Columbia, through the Ministry of Small Business, Tourism and Culture.
Publications Mail Registration No. 5496. July 1995 Contents
Vol. 33, No. 4 Summer 1995
Janalee Chmel
Fiction
Pen State    53
W.M. Adair
Marilyn Bowering
Cornelia Hoogland
Jean McNeil
Derk Wynand
Jan Zwicky
Poetry
Breakfast at the Algonquin    29
with thanks, giving    30
Autobiography    11
Drum    67
First Bed    68
The Girl Who Went Forth to
Learn Fear    69
Brazil    58
Cachoeira    62
Mathematics for Narcissists    65
Torschluss    20
And Yet    22
remorse    24
Lullaby    48
April    49
Shade    50
Bill Evans: Alone    52
Lorna Crozier
Patrice Melnick
H.C. Artmann
translated from
the German by
Derk Wynand
Creative Non-Fiction
Talking Dirty    7
A White Night in Africa
In Translation
32
The Miner    25
Horticulture    26
The Brushmaker    27
The Consummate Lifesaver
28 Cover Art
Heather Keenan        Stepping Out
(oil paintstick on paper)
Contributors   70 Talking Dirty
Lorna Crozier
"If you don't have anything nice to say, don't
say anything at all."
"Kiss, but don't tell."
"It's up to the girl to say no."
"If you do it, he won't respect you."
My mother could hear me and my two girlfriends coming
down the street from three blocks away because we giggled so loudly and so often. Fifteen, and we were inseparable. At sleep-overs and in the corner cafe with a coke and chips
and gravy, we talked about everything (he said this, and I said,
and then he said), we talked about everything except. . .
what I
loved about Rus was the way he undid my bra with one quick
twist of his fingers, and I didn't even have to pretend not to help
him. It was warm in the car parked by the dam, the radio playing, a cigarette burning in the ashtray, his tongue circling my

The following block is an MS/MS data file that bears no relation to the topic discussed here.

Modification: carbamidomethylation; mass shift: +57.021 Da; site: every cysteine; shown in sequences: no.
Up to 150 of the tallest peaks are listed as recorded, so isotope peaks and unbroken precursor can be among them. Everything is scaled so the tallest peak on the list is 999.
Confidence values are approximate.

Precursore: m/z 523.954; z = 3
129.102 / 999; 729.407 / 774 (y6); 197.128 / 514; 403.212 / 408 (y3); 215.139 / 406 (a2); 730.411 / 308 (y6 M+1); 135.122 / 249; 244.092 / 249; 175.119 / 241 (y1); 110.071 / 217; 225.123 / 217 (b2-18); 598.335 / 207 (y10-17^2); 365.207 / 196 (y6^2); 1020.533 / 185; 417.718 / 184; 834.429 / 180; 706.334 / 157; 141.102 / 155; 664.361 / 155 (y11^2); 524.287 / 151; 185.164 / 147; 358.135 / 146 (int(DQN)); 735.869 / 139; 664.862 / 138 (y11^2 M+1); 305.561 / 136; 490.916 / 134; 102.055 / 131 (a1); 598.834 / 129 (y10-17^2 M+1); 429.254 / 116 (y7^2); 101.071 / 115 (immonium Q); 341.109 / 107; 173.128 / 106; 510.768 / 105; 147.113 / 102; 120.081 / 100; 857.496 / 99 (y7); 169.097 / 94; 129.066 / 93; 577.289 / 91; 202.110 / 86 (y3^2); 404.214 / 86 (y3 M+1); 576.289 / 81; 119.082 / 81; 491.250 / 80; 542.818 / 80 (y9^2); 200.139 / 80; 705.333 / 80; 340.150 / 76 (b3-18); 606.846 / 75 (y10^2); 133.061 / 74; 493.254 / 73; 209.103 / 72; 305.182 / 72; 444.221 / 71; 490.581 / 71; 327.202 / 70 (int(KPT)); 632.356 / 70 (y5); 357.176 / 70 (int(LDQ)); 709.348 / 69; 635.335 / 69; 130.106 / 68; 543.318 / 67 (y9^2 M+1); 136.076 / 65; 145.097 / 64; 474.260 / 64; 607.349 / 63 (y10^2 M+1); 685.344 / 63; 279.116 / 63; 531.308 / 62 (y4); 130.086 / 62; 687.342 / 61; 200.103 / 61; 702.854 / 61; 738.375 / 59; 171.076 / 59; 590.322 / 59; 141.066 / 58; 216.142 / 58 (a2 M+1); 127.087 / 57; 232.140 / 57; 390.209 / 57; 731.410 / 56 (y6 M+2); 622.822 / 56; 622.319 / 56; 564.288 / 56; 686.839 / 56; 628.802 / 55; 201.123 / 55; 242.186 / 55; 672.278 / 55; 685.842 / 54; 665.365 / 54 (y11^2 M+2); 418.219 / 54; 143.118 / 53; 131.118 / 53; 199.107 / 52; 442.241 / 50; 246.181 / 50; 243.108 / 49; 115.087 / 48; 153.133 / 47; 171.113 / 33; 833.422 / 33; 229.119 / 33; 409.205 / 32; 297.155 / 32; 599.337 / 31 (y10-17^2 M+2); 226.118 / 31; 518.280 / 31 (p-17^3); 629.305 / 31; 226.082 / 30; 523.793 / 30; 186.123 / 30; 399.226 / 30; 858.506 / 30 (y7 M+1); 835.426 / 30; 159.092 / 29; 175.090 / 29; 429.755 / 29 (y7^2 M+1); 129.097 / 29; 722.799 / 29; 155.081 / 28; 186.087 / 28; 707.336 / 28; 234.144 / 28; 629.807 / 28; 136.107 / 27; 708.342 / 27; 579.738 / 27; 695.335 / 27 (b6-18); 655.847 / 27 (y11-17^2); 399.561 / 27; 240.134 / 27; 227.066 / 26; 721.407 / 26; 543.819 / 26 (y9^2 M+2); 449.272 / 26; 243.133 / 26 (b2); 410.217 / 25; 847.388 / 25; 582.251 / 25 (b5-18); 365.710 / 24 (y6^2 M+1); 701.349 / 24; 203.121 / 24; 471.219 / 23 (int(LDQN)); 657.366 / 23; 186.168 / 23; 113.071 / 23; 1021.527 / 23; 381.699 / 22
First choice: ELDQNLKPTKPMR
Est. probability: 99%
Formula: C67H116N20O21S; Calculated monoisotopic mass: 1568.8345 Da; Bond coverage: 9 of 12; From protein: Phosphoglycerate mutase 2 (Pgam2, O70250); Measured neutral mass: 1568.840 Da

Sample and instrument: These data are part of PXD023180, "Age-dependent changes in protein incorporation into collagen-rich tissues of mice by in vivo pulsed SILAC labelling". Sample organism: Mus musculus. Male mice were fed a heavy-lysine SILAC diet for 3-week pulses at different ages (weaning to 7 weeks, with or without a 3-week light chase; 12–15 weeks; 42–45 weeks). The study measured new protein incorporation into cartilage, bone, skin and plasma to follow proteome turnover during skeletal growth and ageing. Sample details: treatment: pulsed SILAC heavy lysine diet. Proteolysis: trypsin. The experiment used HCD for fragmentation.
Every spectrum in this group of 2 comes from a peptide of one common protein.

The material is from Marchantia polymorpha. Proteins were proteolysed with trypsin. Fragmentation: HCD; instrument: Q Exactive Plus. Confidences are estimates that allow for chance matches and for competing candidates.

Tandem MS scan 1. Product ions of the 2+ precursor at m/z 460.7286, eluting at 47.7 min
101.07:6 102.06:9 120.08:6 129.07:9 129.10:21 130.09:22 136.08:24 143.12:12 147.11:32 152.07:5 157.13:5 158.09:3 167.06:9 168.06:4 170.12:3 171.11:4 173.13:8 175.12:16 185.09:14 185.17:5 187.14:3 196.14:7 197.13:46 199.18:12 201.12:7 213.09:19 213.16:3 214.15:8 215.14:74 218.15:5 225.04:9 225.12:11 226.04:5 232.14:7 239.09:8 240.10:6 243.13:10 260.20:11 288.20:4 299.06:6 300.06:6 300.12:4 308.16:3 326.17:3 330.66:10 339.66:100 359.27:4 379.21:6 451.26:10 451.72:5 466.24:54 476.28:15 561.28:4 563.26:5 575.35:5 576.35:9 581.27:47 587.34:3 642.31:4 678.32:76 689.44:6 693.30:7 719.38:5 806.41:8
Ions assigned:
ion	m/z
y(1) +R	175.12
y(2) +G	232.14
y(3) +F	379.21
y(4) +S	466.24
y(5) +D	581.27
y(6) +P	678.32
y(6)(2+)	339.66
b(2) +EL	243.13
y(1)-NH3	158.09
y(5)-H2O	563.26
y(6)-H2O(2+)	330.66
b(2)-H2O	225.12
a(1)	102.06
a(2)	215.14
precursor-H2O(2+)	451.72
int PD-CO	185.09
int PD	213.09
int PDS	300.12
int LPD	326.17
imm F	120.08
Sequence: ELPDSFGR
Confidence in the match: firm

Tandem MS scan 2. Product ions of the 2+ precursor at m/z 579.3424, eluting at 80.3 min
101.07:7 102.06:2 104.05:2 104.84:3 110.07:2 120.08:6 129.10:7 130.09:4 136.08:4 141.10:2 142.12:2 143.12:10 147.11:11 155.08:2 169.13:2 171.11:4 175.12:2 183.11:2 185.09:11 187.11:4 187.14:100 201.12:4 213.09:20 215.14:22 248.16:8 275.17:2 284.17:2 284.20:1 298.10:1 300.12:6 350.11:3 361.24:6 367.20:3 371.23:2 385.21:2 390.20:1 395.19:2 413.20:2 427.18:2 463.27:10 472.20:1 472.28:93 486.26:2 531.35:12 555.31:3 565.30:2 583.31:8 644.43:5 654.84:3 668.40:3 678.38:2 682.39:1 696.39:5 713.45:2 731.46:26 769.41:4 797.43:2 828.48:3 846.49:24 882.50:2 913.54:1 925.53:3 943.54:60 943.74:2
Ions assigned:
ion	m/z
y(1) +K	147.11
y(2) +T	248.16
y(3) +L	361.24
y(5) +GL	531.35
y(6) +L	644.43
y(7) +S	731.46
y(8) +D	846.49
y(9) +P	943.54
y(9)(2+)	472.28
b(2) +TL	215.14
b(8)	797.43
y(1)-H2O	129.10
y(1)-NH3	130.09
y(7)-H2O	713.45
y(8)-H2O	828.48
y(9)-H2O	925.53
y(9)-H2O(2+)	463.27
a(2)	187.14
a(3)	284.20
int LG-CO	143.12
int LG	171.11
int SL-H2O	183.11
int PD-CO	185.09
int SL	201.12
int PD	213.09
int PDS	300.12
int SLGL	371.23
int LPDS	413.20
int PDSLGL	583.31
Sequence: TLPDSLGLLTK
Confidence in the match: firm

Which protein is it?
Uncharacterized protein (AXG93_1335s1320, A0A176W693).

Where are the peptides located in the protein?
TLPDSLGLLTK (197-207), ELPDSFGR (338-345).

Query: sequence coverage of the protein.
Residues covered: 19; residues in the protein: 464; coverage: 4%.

nipples while below the surface of the water, eels slid back and
forth, dark and fleshy as a wet dream (I was the only one, the
only girl who let a boy touch her breasts . . .)
How do you shave without cutting your legs? Use your dad's
razor, not your mom's. Who's the cutest teacher in the school?
I'm cutting gym—I've got my little friend. Did you hear Mr.
Hanes fart in front of the whole class? You didn't notice the
way Dwayne looks at you? Of course, he's going to ask you to
the dance, and he said, and then I said, and then she said. . .
last night, I didn't wiggle away when his hand pushed down
the back of my jeans, his palm pressing against my tailbone, that
pale concavity just above the rise of my buttocks, and he slowly slid his hand over my hip, my belly, and down . . .
Bitch, slut, whore, cock teaser.
Why pay for the cow, if you can get the milk for free?
In the cafe after school one of the boys tells us a joke:
"Jack and Jill went up the hill
riding on an elephant.
When they got to the top,
Jill helped Jack off the elephant."
"I don't get it. What's so funny about Jill helping Jack off the
elephant?" I ask it over and over again, and the boys laugh. "God,
are you ever stupid."
Later my boyfriend explains the joke to me in the car. He thinks
it's cute I didn't know about jacking off. Naivete and ignorance
are feminine traits. And so is a loss of words, an absence of vocabulary for parts of the body that are never spoken. I was eight
years old when I first learned about that absence. Two older boys
trapped me and my friend in our seats against the wall in the
Eagle Theatre. The movie was "Ma and Pa Kettle on the Farm."